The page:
U.S. Supreme Court
Court Interprets Statutes More than Constitution
Posted May 29, 2007 7:28 AM CST
By Debra Cassens Weiss
Forty-one out of 73 cases accepted by the U.S. Supreme Court this term deal with statutory issues, a breakdown that is not all that unusual.
More than half the court’s cases are statutory, according to an article in the New York Times.
An example of a statutory case is a pending cert petition asking the court to define the term “within 75 miles.” The disagreement is over whether the term means as the crow flies, or as a car travels on winding roads.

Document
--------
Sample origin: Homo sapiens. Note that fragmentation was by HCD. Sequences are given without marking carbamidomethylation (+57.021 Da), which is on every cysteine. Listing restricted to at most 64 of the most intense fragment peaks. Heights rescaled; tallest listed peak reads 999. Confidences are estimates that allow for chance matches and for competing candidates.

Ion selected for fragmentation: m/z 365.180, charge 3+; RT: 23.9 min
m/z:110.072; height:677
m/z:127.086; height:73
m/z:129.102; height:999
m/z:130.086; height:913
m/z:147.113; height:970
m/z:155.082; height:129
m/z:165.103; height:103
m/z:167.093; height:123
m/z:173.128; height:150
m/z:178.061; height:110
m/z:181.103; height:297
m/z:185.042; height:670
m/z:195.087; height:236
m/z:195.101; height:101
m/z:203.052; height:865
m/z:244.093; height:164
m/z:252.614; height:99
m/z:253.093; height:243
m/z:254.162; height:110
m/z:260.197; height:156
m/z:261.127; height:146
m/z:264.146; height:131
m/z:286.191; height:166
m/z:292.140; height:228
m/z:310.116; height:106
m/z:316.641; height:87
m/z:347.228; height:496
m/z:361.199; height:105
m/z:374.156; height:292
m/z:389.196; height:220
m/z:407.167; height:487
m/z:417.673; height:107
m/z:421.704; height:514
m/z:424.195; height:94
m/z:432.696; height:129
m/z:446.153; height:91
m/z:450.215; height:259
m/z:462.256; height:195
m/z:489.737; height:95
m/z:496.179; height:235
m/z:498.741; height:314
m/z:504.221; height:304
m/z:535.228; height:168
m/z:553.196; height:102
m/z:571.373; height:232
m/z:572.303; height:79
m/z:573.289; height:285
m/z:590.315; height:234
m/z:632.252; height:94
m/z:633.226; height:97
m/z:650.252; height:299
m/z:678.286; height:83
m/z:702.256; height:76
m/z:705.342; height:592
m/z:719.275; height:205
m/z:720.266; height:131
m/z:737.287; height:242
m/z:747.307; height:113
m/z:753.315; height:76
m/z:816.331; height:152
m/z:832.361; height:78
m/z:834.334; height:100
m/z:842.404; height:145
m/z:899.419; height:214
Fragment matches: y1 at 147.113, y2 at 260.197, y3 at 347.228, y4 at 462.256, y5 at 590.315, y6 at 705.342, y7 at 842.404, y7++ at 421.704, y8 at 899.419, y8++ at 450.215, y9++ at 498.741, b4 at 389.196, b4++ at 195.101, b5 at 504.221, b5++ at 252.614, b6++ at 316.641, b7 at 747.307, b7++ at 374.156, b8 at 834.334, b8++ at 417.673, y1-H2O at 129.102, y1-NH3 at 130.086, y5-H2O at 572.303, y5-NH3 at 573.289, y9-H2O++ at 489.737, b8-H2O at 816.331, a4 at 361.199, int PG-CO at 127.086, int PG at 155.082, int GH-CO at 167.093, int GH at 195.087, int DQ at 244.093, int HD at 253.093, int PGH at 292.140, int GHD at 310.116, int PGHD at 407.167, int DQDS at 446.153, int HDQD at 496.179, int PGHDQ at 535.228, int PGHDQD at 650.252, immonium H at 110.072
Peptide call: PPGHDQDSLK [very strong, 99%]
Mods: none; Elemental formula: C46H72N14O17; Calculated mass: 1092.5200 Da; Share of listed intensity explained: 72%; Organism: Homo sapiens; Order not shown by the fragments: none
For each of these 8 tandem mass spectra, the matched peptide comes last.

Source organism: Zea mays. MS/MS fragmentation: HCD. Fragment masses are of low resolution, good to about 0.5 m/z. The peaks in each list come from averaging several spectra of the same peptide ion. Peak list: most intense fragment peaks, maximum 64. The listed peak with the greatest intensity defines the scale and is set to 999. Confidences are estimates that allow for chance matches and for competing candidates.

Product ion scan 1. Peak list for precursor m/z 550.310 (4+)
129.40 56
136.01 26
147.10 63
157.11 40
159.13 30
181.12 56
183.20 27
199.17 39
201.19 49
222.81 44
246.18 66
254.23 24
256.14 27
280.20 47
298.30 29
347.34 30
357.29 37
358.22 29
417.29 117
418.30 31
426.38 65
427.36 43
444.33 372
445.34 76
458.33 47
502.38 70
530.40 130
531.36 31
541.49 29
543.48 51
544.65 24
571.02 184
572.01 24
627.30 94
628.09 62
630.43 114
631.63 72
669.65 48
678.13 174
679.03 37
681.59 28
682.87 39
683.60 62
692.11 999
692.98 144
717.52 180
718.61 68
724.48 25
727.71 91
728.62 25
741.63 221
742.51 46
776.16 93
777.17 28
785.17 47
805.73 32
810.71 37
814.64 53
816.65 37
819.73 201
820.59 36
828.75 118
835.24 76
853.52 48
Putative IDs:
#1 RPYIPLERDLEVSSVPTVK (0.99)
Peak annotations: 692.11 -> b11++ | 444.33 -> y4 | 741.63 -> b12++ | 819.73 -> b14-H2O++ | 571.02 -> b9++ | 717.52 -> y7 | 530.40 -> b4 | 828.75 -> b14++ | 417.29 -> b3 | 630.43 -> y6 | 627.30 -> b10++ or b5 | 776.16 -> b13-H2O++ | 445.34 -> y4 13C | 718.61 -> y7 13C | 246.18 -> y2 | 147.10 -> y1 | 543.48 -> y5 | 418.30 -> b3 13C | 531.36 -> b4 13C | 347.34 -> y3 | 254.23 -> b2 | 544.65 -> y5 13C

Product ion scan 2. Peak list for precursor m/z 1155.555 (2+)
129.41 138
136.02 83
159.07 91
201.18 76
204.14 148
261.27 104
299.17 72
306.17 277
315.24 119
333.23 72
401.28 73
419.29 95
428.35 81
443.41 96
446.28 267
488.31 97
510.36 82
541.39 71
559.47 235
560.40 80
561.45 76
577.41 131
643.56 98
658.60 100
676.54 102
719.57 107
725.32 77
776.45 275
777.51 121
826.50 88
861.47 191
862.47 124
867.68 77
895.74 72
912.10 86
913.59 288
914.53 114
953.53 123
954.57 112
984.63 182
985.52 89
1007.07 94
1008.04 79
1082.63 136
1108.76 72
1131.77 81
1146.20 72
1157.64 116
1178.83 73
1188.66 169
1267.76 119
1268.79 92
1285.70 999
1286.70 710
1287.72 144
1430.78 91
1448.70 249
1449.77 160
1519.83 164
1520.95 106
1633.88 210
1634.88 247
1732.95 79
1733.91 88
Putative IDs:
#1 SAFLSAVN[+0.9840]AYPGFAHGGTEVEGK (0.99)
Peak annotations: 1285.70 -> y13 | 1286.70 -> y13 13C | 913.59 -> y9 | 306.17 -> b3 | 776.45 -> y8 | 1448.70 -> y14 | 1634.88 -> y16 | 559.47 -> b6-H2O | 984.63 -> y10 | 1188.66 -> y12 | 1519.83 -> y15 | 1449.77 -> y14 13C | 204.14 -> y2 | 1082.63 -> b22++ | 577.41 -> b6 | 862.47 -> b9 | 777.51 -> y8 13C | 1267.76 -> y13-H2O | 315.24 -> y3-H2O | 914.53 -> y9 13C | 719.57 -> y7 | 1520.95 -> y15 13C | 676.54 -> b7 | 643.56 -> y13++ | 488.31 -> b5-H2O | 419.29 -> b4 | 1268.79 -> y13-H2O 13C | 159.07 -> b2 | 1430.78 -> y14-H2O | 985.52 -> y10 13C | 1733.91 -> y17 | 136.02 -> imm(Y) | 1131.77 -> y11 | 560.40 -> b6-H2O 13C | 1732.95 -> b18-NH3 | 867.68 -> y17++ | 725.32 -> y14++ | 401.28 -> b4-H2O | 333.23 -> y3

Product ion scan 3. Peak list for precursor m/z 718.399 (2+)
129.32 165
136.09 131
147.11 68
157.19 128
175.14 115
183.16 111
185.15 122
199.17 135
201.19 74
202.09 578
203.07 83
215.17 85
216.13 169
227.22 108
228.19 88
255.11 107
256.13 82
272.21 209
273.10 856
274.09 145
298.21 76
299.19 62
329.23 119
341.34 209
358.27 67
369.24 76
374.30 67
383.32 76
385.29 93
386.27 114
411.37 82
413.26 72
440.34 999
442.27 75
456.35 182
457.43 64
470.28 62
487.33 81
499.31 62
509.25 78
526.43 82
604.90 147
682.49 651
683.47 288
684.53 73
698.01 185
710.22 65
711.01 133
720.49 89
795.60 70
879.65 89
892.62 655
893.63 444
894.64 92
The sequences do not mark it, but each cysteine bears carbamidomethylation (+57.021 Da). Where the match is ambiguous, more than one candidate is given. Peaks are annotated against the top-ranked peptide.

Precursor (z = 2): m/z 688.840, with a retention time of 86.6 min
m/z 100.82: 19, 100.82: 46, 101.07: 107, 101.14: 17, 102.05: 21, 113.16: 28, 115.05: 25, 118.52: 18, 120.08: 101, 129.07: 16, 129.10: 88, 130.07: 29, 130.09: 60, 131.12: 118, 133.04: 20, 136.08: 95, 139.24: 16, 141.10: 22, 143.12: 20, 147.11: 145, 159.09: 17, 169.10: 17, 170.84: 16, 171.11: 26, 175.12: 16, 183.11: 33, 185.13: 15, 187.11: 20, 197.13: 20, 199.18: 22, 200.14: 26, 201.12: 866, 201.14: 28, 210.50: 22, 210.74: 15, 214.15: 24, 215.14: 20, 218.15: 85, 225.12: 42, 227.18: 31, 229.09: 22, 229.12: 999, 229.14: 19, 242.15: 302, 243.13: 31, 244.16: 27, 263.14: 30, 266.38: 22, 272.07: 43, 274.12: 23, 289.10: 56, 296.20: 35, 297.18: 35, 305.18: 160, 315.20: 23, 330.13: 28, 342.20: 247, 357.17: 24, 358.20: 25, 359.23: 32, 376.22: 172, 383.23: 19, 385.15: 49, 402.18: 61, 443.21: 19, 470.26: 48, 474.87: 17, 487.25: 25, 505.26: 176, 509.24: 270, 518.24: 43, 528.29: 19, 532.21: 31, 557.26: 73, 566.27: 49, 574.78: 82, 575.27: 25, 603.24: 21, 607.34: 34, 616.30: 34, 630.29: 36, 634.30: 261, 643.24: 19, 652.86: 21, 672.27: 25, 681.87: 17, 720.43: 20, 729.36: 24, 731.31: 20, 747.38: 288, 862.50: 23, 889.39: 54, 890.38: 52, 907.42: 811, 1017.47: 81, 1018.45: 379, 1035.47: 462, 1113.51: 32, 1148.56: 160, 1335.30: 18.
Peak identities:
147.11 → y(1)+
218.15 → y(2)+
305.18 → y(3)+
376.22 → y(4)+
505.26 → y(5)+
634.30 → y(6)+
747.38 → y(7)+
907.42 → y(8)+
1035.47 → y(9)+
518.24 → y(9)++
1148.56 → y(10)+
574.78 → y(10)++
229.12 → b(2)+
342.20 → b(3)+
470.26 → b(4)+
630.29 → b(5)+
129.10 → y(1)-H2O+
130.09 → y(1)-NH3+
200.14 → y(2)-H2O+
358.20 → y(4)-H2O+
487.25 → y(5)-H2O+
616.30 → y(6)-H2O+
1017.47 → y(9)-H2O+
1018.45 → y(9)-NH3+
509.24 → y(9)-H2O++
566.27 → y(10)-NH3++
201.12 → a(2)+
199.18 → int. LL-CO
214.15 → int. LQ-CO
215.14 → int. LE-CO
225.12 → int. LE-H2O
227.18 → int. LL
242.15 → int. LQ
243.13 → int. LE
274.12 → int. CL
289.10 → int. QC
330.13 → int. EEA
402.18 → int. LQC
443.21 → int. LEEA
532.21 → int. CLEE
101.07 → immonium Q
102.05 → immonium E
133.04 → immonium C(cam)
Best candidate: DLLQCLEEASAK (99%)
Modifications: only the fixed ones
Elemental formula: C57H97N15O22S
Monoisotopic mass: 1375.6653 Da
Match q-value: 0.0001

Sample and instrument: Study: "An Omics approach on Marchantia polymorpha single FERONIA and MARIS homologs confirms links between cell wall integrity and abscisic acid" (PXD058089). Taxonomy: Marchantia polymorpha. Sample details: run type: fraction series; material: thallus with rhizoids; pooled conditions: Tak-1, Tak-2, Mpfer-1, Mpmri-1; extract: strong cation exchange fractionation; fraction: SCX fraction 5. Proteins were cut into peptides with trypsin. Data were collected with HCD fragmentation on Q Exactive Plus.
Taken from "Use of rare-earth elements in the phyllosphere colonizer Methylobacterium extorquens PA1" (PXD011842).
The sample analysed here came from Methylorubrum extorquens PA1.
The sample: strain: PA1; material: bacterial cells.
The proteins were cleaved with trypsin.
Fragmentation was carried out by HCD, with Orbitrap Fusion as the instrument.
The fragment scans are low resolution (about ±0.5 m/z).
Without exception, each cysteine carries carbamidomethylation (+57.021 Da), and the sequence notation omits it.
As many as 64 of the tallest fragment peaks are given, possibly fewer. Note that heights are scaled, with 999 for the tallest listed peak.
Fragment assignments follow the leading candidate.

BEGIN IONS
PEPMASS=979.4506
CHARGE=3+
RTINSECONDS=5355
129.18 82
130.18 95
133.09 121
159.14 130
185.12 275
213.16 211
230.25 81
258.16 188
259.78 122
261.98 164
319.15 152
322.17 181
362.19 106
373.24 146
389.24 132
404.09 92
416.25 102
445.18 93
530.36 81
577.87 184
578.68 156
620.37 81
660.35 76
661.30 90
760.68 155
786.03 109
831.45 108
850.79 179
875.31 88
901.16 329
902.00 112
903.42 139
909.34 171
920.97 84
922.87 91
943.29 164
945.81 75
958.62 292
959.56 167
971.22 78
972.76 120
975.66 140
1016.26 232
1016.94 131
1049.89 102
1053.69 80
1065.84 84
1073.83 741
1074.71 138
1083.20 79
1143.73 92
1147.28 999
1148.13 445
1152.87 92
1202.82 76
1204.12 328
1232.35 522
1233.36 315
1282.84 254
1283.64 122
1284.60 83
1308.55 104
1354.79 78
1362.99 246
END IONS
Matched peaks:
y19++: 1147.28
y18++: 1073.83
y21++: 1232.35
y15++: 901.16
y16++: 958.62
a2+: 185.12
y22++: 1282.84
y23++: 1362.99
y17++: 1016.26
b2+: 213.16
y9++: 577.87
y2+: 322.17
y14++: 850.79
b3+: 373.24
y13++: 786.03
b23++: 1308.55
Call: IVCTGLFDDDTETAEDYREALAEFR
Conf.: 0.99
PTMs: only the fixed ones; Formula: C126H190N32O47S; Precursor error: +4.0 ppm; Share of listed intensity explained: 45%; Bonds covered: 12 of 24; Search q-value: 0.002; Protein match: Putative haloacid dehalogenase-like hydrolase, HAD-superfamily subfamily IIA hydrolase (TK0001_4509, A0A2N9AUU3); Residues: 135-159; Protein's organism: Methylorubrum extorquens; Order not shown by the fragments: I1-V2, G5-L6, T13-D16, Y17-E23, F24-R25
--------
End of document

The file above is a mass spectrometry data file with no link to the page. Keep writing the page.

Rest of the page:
The definition matters under the Family and Medical Leave Act, which applies to companies that employ at least 50 people within 75 miles of a plaintiff’s workplace.
The article cites another example from a court decision last term. It held that a law exempting the U.S. Postal Service from liability for “negligent transmission” of mail does not shield it from damages in the case of a person injured by tripping over a package.